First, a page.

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Some Struggles Teachers Face Using Games in the Classroom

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Teachers have long known that making content more playful can be a great way to engage students and add diversity to classroom activities. As technology becomes an ever more significant part of modern classrooms, it makes sense that teachers are using video games for everything from teaching content, to keeping tabs on learning progress, and for skills practice. In a recent survey, the Joan Ganz Cooney Center found that 74 percent of K-8 teachers surveyed use digital games for instruction in some way and 55 percent use them weekly.

While digital games are becoming more common, many teachers still use them primarily as supplemental material or as a reward when the “real work” has been accomplished, not as the main instructional tool. Many teachers are still skeptical that students will learn mandated content from digital games well enough to prove mastery on state exams.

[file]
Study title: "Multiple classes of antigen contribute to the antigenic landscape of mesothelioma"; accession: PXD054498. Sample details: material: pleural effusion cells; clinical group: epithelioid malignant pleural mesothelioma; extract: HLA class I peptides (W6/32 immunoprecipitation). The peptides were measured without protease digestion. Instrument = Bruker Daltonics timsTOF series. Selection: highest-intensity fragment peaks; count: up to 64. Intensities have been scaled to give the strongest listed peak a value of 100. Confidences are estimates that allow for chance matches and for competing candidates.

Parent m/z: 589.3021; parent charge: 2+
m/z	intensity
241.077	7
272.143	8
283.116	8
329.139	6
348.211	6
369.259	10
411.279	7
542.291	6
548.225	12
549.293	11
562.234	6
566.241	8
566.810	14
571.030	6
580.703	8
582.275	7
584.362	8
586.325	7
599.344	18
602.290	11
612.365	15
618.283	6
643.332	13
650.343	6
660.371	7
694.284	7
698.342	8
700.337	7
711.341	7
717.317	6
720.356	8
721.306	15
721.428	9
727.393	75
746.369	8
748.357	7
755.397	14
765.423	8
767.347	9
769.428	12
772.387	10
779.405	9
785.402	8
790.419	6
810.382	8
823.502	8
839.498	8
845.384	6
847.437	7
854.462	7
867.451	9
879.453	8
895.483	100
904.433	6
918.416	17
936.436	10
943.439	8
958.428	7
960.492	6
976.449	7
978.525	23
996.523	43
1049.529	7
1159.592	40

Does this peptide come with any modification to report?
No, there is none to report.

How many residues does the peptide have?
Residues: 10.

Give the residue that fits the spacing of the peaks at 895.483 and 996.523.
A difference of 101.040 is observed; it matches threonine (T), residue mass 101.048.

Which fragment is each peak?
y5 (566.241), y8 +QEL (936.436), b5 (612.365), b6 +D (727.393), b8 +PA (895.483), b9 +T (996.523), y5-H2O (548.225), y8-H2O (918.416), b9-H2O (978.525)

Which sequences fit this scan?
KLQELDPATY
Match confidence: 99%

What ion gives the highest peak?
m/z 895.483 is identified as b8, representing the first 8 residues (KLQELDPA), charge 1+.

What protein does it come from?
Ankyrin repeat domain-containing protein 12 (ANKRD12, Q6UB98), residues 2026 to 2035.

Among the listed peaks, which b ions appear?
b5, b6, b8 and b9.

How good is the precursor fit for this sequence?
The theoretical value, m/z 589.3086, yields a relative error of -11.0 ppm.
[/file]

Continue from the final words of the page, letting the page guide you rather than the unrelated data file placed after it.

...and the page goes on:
Tony Mai experimented with some digital games in his middle school English Language Arts classroom as part of a pilot project at William McKinley IS 259,  a junior high school in New York City. His principal chose him to participate because he’s comfortable with technology and likes to play video games himself. The game, The Sports Network 2, required students to take on the roles of employees at a media company trying to market a product to a younger audience.

In addition to the virtual gameplay, students had to do offline research on solutions they could use within the game. The Sports Network 2 is aligned with Common Core ELA standards but places the skills within the context of real-life tasks. “They had to read fake email and highlight important things on screen,” Mai said. “I saw improvement with students’ ability to figure out difficult vocabulary words using context clues.” He also said students stayed more motivated.